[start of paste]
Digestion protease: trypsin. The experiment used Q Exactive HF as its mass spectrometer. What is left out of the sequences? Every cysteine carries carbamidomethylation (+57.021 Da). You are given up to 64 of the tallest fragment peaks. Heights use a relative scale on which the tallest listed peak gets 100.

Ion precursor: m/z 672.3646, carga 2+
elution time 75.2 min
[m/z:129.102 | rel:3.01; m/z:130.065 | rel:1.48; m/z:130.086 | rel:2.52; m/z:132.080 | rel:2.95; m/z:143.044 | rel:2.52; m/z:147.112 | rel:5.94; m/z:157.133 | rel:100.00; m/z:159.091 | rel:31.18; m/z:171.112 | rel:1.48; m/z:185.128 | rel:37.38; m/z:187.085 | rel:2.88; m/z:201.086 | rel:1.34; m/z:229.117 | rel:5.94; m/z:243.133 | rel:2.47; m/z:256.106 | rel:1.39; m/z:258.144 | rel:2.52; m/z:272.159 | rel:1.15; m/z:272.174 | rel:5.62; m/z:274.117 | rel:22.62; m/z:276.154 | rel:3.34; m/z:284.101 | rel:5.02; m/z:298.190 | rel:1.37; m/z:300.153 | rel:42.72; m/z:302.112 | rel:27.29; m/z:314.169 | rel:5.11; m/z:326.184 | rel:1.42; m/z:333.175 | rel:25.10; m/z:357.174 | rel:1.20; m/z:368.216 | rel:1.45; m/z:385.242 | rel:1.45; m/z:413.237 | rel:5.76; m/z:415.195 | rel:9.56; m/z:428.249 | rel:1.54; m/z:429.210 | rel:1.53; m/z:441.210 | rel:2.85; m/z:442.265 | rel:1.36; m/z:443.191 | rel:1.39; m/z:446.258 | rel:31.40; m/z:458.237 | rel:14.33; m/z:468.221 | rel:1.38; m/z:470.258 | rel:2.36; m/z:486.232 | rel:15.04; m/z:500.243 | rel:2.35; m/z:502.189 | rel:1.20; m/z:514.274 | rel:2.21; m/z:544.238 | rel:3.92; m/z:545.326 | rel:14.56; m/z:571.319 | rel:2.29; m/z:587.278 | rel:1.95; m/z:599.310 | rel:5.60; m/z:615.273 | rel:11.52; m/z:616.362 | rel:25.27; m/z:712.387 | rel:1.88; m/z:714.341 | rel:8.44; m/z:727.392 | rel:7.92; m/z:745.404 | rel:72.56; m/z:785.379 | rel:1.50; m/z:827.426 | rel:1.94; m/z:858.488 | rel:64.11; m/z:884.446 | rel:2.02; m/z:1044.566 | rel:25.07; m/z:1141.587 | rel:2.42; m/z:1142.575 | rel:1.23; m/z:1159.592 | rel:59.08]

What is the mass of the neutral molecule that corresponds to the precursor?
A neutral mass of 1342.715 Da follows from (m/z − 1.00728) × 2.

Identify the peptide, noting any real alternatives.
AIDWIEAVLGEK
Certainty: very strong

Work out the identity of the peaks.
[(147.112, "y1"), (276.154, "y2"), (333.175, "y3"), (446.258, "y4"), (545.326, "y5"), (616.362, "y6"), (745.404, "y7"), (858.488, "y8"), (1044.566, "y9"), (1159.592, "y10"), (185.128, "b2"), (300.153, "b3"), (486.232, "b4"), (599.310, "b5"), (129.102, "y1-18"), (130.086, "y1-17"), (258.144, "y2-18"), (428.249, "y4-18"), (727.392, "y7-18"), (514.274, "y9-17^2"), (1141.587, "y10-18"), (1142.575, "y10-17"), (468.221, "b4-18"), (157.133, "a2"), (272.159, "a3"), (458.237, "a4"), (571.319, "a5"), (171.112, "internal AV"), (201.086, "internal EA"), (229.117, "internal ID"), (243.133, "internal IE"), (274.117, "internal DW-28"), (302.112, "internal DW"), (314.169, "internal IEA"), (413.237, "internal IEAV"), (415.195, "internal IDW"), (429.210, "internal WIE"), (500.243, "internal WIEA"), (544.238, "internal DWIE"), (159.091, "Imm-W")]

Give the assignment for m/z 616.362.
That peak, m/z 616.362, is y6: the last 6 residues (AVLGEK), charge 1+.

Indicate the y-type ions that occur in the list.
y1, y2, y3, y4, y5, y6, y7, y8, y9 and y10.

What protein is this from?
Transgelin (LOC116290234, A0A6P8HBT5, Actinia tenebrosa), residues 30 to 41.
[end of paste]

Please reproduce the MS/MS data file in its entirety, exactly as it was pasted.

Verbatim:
Digestion protease: trypsin. The experiment used Q Exactive HF as its mass spectrometer. What is left out of the sequences? Every cysteine carries carbamidomethylation (+57.021 Da). You are given up to 64 of the tallest fragment peaks. Heights use a relative scale on which the tallest listed peak gets 100.

Ion precursor: m/z 672.3646, carga 2+
elution time 75.2 min
[m/z:129.102 | rel:3.01; m/z:130.065 | rel:1.48; m/z:130.086 | rel:2.52; m/z:132.080 | rel:2.95; m/z:143.044 | rel:2.52; m/z:147.112 | rel:5.94; m/z:157.133 | rel:100.00; m/z:159.091 | rel:31.18; m/z:171.112 | rel:1.48; m/z:185.128 | rel:37.38; m/z:187.085 | rel:2.88; m/z:201.086 | rel:1.34; m/z:229.117 | rel:5.94; m/z:243.133 | rel:2.47; m/z:256.106 | rel:1.39; m/z:258.144 | rel:2.52; m/z:272.159 | rel:1.15; m/z:272.174 | rel:5.62; m/z:274.117 | rel:22.62; m/z:276.154 | rel:3.34; m/z:284.101 | rel:5.02; m/z:298.190 | rel:1.37; m/z:300.153 | rel:42.72; m/z:302.112 | rel:27.29; m/z:314.169 | rel:5.11; m/z:326.184 | rel:1.42; m/z:333.175 | rel:25.10; m/z:357.174 | rel:1.20; m/z:368.216 | rel:1.45; m/z:385.242 | rel:1.45; m/z:413.237 | rel:5.76; m/z:415.195 | rel:9.56; m/z:428.249 | rel:1.54; m/z:429.210 | rel:1.53; m/z:441.210 | rel:2.85; m/z:442.265 | rel:1.36; m/z:443.191 | rel:1.39; m/z:446.258 | rel:31.40; m/z:458.237 | rel:14.33; m/z:468.221 | rel:1.38; m/z:470.258 | rel:2.36; m/z:486.232 | rel:15.04; m/z:500.243 | rel:2.35; m/z:502.189 | rel:1.20; m/z:514.274 | rel:2.21; m/z:544.238 | rel:3.92; m/z:545.326 | rel:14.56; m/z:571.319 | rel:2.29; m/z:587.278 | rel:1.95; m/z:599.310 | rel:5.60; m/z:615.273 | rel:11.52; m/z:616.362 | rel:25.27; m/z:712.387 | rel:1.88; m/z:714.341 | rel:8.44; m/z:727.392 | rel:7.92; m/z:745.404 | rel:72.56; m/z:785.379 | rel:1.50; m/z:827.426 | rel:1.94; m/z:858.488 | rel:64.11; m/z:884.446 | rel:2.02; m/z:1044.566 | rel:25.07; m/z:1141.587 | rel:2.42; m/z:1142.575 | rel:1.23; m/z:1159.592 | rel:59.08]

What is the mass of the neutral molecule that corresponds to the precursor?
A neutral mass of 1342.715 Da follows from (m/z − 1.00728) × 2.

Identify the peptide, noting any real alternatives.
AIDWIEAVLGEK
Certainty: very strong

Work out the identity of the peaks.
[(147.112, "y1"), (276.154, "y2"), (333.175, "y3"), (446.258, "y4"), (545.326, "y5"), (616.362, "y6"), (745.404, "y7"), (858.488, "y8"), (1044.566, "y9"), (1159.592, "y10"), (185.128, "b2"), (300.153, "b3"), (486.232, "b4"), (599.310, "b5"), (129.102, "y1-18"), (130.086, "y1-17"), (258.144, "y2-18"), (428.249, "y4-18"), (727.392, "y7-18"), (514.274, "y9-17^2"), (1141.587, "y10-18"), (1142.575, "y10-17"), (468.221, "b4-18"), (157.133, "a2"), (272.159, "a3"), (458.237, "a4"), (571.319, "a5"), (171.112, "internal AV"), (201.086, "internal EA"), (229.117, "internal ID"), (243.133, "internal IE"), (274.117, "internal DW-28"), (302.112, "internal DW"), (314.169, "internal IEA"), (413.237, "internal IEAV"), (415.195, "internal IDW"), (429.210, "internal WIE"), (500.243, "internal WIEA"), (544.238, "internal DWIE"), (159.091, "Imm-W")]

Give the assignment for m/z 616.362.
That peak, m/z 616.362, is y6: the last 6 residues (AVLGEK), charge 1+.

Indicate the y-type ions that occur in the list.
y1, y2, y3, y4, y5, y6, y7, y8, y9 and y10.

What protein is this from?
Transgelin (LOC116290234, A0A6P8HBT5, Actinia tenebrosa), residues 30 to 41.